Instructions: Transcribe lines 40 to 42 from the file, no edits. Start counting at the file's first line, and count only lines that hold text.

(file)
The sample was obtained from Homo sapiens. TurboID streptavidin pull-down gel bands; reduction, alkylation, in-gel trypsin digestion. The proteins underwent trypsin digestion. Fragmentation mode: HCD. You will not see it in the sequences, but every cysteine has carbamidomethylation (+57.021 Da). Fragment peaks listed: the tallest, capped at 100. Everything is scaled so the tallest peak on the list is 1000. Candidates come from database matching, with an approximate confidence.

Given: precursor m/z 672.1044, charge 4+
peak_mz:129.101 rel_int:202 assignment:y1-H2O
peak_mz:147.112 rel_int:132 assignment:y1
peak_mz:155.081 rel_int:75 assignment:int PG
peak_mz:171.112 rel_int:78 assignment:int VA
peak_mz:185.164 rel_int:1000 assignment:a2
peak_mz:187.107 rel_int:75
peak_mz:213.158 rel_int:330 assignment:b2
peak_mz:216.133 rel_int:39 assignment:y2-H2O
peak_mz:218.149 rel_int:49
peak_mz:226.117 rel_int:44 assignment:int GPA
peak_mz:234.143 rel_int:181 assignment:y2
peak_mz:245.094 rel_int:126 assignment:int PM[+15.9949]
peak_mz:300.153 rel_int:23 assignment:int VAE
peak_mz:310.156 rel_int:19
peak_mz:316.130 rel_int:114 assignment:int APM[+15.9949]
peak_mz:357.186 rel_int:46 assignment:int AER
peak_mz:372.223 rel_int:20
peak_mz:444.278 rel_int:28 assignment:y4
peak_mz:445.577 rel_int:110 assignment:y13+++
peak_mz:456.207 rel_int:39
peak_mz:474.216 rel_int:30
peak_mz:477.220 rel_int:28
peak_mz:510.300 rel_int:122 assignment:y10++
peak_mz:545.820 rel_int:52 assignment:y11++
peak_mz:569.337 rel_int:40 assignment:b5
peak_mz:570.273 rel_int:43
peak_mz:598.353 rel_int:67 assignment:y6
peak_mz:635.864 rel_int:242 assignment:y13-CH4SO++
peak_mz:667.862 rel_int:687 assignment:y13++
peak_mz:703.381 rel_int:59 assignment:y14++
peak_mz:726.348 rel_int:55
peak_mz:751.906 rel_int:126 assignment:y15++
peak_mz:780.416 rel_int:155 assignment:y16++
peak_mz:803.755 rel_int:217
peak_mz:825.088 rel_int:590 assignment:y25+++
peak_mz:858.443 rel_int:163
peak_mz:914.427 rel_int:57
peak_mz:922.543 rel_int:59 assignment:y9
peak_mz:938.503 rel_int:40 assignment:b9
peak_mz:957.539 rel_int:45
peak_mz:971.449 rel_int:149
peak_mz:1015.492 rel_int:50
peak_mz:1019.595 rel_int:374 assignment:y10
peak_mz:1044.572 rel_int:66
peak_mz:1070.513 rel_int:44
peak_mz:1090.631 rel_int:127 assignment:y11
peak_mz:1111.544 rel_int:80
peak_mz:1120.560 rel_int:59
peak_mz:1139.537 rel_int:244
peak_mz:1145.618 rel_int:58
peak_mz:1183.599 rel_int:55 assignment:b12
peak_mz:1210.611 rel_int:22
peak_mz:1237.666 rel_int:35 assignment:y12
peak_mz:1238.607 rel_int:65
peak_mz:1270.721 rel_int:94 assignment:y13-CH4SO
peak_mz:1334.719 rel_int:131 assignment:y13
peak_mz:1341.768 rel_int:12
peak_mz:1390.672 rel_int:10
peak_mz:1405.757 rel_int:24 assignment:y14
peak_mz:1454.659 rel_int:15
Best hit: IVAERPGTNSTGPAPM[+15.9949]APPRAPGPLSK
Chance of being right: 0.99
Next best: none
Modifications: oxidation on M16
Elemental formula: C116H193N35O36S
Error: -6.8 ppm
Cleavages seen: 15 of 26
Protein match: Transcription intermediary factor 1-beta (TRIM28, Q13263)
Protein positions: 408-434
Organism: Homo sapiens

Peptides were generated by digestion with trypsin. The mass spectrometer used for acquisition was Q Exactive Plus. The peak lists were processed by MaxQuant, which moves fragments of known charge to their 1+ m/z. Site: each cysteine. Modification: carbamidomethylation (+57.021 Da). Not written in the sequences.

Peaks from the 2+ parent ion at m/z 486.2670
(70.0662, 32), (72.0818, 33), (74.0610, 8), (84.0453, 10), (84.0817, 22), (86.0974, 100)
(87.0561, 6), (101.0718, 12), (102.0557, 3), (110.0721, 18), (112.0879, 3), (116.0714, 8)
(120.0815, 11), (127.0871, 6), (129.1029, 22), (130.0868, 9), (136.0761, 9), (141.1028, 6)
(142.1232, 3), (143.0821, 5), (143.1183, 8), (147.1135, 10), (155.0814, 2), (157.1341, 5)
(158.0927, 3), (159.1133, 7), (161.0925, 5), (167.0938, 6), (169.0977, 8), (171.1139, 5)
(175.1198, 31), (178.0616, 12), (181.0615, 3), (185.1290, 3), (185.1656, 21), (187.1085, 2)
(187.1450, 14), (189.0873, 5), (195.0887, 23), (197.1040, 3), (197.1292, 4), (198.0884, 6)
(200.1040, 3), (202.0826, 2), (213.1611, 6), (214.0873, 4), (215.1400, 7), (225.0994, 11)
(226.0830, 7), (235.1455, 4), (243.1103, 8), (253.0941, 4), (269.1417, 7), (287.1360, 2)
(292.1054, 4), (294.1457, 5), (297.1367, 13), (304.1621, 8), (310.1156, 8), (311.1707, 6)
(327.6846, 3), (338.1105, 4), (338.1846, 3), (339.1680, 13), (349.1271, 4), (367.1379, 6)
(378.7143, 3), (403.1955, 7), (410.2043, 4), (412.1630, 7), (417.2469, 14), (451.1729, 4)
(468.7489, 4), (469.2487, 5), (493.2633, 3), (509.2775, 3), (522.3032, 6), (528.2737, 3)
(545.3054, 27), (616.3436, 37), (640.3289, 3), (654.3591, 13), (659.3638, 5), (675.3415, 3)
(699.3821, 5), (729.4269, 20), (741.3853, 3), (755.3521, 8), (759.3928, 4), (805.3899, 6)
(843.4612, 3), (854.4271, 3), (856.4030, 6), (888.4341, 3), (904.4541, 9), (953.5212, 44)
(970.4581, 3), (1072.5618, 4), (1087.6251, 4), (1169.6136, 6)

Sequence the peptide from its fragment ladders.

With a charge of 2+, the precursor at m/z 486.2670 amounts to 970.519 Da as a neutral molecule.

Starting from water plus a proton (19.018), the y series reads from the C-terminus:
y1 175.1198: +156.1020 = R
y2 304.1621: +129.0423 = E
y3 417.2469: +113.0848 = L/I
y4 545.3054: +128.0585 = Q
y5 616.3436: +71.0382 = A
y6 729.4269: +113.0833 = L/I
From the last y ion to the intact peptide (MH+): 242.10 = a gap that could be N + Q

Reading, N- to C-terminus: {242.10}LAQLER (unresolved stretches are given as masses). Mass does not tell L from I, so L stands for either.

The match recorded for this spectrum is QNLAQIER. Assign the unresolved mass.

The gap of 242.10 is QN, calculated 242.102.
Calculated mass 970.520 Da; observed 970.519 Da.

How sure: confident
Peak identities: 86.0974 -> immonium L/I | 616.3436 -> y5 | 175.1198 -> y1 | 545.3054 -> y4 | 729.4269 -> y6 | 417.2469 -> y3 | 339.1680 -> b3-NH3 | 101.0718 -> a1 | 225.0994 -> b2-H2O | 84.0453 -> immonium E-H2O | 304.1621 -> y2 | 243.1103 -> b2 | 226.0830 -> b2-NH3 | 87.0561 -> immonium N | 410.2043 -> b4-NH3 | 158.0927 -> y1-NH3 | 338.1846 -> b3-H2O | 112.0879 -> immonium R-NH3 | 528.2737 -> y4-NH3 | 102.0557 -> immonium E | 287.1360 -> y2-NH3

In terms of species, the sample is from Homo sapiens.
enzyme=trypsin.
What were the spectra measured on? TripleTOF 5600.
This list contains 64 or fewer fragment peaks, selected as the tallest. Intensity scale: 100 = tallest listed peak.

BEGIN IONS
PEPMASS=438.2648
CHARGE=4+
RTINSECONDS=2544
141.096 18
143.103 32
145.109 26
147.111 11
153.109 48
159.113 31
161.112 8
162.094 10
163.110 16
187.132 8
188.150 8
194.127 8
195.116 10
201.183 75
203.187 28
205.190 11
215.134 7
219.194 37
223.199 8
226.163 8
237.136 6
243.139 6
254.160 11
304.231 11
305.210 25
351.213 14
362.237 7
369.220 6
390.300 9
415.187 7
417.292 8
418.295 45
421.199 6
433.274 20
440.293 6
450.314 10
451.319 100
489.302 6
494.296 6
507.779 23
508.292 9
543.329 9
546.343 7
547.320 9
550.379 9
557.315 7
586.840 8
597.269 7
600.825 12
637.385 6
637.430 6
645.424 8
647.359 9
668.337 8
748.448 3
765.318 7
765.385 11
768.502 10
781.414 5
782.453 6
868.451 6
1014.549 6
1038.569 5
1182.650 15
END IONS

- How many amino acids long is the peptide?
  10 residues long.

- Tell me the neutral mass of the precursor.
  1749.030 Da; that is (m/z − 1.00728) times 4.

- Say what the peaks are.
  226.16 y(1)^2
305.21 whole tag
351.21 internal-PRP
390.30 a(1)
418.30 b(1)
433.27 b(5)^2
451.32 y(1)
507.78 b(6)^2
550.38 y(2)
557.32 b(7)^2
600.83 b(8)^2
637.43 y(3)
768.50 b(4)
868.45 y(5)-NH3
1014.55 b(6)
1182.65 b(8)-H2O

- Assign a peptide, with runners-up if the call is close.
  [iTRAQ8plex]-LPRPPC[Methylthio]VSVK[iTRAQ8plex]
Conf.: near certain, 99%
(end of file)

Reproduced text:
peak_mz:922.543 rel_int:59 assignment:y9
peak_mz:938.503 rel_int:40 assignment:b9
peak_mz:957.539 rel_int:45